Expect lots of racket in the local EM space as there is no escaping the stronger US dollar, due to policy divergence and while I think capital market growth differential will certainly favour the region, managing the foreign exchange exposure is another question.
    Global yield curves will continue to accelerate higher and omnipresent regional capital outflow will continue to be a major headache for local central banks.
    With the ever present possibility for increased US trade protectionism, it paints a less than positive outlook for local currencies.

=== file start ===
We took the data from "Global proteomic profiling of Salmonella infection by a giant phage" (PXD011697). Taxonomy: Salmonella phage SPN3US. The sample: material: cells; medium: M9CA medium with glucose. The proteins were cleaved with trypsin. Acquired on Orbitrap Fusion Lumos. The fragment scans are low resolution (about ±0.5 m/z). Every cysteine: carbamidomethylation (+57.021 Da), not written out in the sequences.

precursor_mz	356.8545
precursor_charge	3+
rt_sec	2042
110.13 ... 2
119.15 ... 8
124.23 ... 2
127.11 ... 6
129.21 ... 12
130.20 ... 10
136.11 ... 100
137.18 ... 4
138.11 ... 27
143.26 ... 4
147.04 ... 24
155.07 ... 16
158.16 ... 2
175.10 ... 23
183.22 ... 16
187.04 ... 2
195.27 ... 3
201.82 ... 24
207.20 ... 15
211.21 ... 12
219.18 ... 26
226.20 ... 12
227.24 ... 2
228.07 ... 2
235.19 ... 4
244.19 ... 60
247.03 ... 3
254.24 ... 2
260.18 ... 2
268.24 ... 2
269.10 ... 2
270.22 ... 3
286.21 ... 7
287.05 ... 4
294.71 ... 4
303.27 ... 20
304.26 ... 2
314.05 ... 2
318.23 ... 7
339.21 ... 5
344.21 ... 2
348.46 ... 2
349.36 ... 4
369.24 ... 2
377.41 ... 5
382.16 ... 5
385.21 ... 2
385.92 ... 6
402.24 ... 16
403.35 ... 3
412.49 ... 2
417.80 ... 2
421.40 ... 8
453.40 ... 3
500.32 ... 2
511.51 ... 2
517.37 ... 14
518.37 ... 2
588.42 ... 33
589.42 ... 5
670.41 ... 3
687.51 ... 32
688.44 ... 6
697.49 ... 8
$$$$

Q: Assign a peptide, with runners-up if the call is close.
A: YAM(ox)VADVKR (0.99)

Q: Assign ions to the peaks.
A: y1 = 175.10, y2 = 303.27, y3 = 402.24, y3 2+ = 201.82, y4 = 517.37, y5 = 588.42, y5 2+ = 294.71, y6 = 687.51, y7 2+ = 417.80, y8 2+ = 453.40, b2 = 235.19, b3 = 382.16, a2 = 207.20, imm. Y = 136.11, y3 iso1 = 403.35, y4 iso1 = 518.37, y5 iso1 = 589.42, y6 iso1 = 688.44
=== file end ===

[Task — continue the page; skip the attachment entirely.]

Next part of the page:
The regional whipping boy is still the Malaysian Ringgit. Other than relying on a wing and a prayer for higher oil prices, there seems to be no respite in sight as the currency remains Asia’s worst performer.
    Sydney Open v Fridays NY close
    EUR 1.0535-50 (1.0530)
    JPY 116.85-99 (117.02)
    GBP 1.2261-1.2315 (1.2283)
    CAD 1.3235-80 (1.3235)
    CHF 1.0150-80 (1.0178)
    AUD 0.7291-95 (0.7297)
    NZD 0.6954-89 (0.6957)

  5. #205

    FX 2017: EUR – Political Uncertainty And ECB's Dovish Tapering Continue To Weigh